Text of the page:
If you have ever visited Languedoc, you might have caught a glimpse of a flat-topped mountain, which can be seen from far away.  Its official name is Mont Caroux, but locally it is called La Femme Allonge, the sleeping lady.  If seen in the right light, from the right viewpoint (and with enough imagination) the small peak on the left looks like a face in profile, with the crags resembling flowing tresses.  The picture below is not really showing that interpretation, but it gives you an idea of the general shape of the mountain, which can be seen from as far away as Valras Plage.  Apparently, the outline of Caroux has been used by mariners to help with navigation.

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The mountain is a paradise for hikers and wildlife alike!  There are many tracks and trails to be explored, and if you are lucky you might catch a glimpse of a mouflon,the big horned wild mountain sheep.  The roads are sinuous and sometimes narrow, but there are rewards for navigating these roads!!  The driver has to concentrate on the road, but the passengers can enjoy the glorious views!

I recently visited the village of Combes, which is located on the southern flank of Caroux at 500 meters altitude.  My reason for going there?  Food, of course!  I went with friends, to eat at the Auberge de Combes.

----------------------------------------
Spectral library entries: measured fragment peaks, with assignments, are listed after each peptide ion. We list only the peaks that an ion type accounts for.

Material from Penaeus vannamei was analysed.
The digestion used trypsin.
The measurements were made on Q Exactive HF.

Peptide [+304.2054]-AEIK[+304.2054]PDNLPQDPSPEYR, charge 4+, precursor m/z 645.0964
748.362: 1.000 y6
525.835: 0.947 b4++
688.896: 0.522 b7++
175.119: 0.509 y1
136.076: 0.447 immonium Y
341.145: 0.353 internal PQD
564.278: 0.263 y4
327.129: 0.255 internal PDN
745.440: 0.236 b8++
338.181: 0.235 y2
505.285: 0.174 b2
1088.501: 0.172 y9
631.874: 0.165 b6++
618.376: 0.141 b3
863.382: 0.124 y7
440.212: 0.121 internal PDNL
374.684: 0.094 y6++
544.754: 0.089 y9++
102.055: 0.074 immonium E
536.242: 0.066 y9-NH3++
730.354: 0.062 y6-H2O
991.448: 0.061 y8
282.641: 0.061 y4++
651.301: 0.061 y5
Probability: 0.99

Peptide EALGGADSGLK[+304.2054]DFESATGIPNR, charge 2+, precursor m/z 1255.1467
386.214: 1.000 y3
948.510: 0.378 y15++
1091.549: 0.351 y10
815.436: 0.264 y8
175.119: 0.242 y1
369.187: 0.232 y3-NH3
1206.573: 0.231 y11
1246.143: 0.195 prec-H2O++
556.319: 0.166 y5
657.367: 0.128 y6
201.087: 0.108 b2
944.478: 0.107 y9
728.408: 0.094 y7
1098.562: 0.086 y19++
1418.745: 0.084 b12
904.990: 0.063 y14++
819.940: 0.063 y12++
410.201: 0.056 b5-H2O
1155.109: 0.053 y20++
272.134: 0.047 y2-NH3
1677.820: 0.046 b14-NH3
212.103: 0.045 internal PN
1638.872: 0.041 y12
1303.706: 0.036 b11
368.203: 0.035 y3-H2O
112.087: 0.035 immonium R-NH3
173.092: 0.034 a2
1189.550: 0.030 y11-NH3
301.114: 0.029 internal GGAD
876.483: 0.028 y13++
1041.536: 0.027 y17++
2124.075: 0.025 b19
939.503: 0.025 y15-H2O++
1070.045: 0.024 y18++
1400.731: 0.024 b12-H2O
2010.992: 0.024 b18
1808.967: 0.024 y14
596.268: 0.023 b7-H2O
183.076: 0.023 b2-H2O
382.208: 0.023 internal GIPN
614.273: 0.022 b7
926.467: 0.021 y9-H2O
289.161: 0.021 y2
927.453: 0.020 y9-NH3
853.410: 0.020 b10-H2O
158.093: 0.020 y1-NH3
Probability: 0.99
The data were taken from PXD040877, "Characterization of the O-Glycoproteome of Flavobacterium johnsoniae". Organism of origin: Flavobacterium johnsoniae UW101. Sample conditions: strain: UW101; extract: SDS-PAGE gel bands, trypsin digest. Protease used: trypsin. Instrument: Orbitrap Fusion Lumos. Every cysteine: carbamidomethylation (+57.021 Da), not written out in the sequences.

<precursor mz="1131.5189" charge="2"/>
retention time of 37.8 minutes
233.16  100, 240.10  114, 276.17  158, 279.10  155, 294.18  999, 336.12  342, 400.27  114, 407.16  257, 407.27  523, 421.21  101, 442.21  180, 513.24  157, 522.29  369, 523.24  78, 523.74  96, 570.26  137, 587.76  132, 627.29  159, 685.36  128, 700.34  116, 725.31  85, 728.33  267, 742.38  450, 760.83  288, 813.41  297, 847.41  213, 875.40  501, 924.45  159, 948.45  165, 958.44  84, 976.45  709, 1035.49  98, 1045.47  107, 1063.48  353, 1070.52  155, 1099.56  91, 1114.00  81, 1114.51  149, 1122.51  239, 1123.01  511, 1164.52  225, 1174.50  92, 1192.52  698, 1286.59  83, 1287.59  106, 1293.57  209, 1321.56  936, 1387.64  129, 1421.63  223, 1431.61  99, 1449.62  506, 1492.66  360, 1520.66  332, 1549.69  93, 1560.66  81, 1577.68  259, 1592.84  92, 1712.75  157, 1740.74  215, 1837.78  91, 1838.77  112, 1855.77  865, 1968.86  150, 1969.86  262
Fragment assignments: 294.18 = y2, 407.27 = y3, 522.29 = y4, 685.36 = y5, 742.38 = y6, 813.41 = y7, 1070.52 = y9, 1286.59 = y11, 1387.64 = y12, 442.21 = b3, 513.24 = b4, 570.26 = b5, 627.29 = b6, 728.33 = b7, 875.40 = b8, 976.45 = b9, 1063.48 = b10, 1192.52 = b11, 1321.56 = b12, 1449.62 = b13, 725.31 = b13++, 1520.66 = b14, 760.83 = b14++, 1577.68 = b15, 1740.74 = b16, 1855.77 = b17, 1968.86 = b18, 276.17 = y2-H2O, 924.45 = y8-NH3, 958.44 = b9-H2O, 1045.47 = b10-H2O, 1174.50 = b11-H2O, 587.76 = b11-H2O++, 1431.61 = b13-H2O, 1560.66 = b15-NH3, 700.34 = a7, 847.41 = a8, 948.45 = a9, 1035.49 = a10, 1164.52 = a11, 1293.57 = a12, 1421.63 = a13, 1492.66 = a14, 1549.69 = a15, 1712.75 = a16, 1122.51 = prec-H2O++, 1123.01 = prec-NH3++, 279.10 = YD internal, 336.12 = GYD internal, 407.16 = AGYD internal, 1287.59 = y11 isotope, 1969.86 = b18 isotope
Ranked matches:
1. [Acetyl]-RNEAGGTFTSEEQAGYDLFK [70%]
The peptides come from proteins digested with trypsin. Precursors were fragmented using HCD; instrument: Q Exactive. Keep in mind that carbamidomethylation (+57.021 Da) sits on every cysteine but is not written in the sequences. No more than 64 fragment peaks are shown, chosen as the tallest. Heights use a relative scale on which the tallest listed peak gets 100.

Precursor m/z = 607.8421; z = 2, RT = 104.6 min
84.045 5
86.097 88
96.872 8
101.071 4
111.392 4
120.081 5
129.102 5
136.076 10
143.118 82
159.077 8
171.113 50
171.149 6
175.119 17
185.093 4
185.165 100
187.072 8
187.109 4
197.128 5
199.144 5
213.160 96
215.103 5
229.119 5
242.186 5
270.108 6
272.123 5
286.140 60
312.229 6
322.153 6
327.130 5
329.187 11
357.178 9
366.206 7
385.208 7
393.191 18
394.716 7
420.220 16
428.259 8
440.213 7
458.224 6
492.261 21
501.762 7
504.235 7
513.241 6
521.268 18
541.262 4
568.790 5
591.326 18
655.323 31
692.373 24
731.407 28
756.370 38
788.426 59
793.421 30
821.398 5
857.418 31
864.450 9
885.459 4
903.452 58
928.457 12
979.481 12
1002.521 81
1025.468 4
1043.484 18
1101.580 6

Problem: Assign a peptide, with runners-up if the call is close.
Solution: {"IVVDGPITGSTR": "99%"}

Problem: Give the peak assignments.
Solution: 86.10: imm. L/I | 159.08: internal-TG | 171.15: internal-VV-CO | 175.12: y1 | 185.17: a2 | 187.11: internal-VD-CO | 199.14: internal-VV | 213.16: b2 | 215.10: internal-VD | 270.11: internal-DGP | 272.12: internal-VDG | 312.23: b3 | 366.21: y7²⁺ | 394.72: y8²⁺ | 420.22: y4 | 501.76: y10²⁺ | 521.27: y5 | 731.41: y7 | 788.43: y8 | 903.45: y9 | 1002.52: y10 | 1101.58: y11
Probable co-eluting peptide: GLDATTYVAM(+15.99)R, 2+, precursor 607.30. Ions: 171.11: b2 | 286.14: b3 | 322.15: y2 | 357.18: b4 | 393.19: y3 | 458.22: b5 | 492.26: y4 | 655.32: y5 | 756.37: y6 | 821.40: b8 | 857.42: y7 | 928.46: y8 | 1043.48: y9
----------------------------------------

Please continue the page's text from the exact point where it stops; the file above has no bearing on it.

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The Auberge de Combes had been recommended to me a number of times over the years, and I was very much looking forward to the meal.  The drive was beautiful and the weather just perfect for eating outside, on the shaded terrace.  The views from the terrace and the dining room are  amazing!

And the food was wonderful too!!  Here is a picture of our amuse bouche, the pre-starter, to get us in the mood for what was yet to come:  Escalivade (roasted red pepper & anchovy filet), aubergine puree in a shortcrust pastry case, and gazpacho made with heirloom tomatoes!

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The starter was a delicious composition of crisp pastry, tender baby squid and tasty greens.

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The next course was a crayfish bisque with wild gambas – oh so very tasty!!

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For our main course, we had pan fried foie gras with roasted figs – wonderful!!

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The main course was followed by a plate of tasty cheeses: